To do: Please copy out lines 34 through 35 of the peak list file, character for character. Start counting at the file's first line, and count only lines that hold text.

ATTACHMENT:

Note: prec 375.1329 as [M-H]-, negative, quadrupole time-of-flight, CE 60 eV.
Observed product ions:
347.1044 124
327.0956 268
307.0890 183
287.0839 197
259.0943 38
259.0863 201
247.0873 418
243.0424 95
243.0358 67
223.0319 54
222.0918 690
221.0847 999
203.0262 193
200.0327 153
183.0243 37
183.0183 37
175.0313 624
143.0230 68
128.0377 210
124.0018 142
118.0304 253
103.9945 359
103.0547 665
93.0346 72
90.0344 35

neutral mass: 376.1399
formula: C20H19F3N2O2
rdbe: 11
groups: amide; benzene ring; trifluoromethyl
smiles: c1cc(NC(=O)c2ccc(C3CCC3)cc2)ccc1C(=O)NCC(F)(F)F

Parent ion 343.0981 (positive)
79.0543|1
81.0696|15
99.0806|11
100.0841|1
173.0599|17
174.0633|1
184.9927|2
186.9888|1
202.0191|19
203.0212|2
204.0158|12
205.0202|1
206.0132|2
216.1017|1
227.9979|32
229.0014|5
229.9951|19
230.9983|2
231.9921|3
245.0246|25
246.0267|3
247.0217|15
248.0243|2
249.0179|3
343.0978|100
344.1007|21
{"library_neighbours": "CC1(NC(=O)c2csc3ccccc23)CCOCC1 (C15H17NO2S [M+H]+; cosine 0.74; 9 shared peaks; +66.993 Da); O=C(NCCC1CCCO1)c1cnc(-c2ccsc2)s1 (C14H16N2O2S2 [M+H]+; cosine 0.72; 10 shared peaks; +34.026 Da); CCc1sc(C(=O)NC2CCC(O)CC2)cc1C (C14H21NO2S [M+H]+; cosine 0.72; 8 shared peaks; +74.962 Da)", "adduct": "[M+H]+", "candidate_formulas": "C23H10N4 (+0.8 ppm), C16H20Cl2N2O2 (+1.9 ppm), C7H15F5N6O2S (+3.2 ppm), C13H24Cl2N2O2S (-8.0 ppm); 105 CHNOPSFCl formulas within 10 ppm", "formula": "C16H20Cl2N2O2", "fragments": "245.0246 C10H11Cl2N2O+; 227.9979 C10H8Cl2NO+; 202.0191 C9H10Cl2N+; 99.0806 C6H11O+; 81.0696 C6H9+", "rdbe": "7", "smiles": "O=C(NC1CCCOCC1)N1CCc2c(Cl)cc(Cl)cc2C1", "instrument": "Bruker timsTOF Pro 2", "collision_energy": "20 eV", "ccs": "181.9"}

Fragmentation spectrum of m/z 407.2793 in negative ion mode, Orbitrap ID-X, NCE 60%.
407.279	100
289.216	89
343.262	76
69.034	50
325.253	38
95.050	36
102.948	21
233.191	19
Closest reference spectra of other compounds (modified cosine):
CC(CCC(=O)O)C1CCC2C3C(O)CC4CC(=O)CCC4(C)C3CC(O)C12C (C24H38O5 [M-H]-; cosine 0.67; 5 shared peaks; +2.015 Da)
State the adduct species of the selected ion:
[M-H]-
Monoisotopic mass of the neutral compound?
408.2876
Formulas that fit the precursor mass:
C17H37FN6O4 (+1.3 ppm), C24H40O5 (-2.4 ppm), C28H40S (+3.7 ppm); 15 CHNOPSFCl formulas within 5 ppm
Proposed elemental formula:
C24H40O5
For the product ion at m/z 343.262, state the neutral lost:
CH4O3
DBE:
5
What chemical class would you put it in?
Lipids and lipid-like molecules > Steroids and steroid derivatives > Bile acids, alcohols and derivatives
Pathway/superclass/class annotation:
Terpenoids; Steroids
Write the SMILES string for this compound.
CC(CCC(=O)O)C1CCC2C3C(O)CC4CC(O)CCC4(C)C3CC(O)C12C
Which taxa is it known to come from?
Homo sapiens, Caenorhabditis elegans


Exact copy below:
79.0543|1
81.0696|15